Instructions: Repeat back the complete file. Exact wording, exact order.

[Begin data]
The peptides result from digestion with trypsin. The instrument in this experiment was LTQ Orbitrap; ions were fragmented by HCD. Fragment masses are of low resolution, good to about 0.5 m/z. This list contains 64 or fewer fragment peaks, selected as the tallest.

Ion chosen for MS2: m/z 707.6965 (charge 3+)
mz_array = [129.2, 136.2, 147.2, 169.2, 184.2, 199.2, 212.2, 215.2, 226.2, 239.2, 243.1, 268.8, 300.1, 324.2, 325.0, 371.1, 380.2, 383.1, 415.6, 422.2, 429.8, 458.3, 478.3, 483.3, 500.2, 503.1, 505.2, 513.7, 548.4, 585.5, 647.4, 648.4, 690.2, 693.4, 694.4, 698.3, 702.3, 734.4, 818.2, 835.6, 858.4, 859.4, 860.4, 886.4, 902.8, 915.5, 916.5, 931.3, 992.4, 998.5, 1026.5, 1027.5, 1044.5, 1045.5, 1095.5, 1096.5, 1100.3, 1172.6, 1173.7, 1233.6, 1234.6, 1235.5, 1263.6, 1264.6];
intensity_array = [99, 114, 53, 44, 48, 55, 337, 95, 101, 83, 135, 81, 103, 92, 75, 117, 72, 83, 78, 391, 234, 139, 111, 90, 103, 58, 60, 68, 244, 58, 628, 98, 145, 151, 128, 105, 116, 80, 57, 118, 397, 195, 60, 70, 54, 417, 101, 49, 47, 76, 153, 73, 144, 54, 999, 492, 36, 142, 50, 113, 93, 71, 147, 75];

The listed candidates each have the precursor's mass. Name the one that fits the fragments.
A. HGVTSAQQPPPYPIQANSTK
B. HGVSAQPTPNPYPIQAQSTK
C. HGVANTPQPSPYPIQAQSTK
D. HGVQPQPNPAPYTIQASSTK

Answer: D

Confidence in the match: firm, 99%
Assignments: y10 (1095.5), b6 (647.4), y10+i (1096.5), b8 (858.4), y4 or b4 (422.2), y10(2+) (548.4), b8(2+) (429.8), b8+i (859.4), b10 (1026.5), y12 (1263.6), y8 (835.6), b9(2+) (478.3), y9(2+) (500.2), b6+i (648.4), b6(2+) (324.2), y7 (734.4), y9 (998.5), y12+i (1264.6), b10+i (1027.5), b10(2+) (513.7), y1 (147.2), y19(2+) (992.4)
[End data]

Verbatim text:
The peptides result from digestion with trypsin. The instrument in this experiment was LTQ Orbitrap; ions were fragmented by HCD. Fragment masses are of low resolution, good to about 0.5 m/z. This list contains 64 or fewer fragment peaks, selected as the tallest.

Ion chosen for MS2: m/z 707.6965 (charge 3+)
mz_array = [129.2, 136.2, 147.2, 169.2, 184.2, 199.2, 212.2, 215.2, 226.2, 239.2, 243.1, 268.8, 300.1, 324.2, 325.0, 371.1, 380.2, 383.1, 415.6, 422.2, 429.8, 458.3, 478.3, 483.3, 500.2, 503.1, 505.2, 513.7, 548.4, 585.5, 647.4, 648.4, 690.2, 693.4, 694.4, 698.3, 702.3, 734.4, 818.2, 835.6, 858.4, 859.4, 860.4, 886.4, 902.8, 915.5, 916.5, 931.3, 992.4, 998.5, 1026.5, 1027.5, 1044.5, 1045.5, 1095.5, 1096.5, 1100.3, 1172.6, 1173.7, 1233.6, 1234.6, 1235.5, 1263.6, 1264.6];
intensity_array = [99, 114, 53, 44, 48, 55, 337, 95, 101, 83, 135, 81, 103, 92, 75, 117, 72, 83, 78, 391, 234, 139, 111, 90, 103, 58, 60, 68, 244, 58, 628, 98, 145, 151, 128, 105, 116, 80, 57, 118, 397, 195, 60, 70, 54, 417, 101, 49, 47, 76, 153, 73, 144, 54, 999, 492, 36, 142, 50, 113, 93, 71, 147, 75];

The listed candidates each have the precursor's mass. Name the one that fits the fragments.
A. HGVTSAQQPPPYPIQANSTK
B. HGVSAQPTPNPYPIQAQSTK
C. HGVANTPQPSPYPIQAQSTK
D. HGVQPQPNPAPYTIQASSTK

Answer: D

Confidence in the match: firm, 99%
Assignments: y10 (1095.5), b6 (647.4), y10+i (1096.5), b8 (858.4), y4 or b4 (422.2), y10(2+) (548.4), b8(2+) (429.8), b8+i (859.4), b10 (1026.5), y12 (1263.6), y8 (835.6), b9(2+) (478.3), y9(2+) (500.2), b6+i (648.4), b6(2+) (324.2), y7 (734.4), y9 (998.5), y12+i (1264.6), b10+i (1027.5), b10(2+) (513.7), y1 (147.2), y19(2+) (992.4)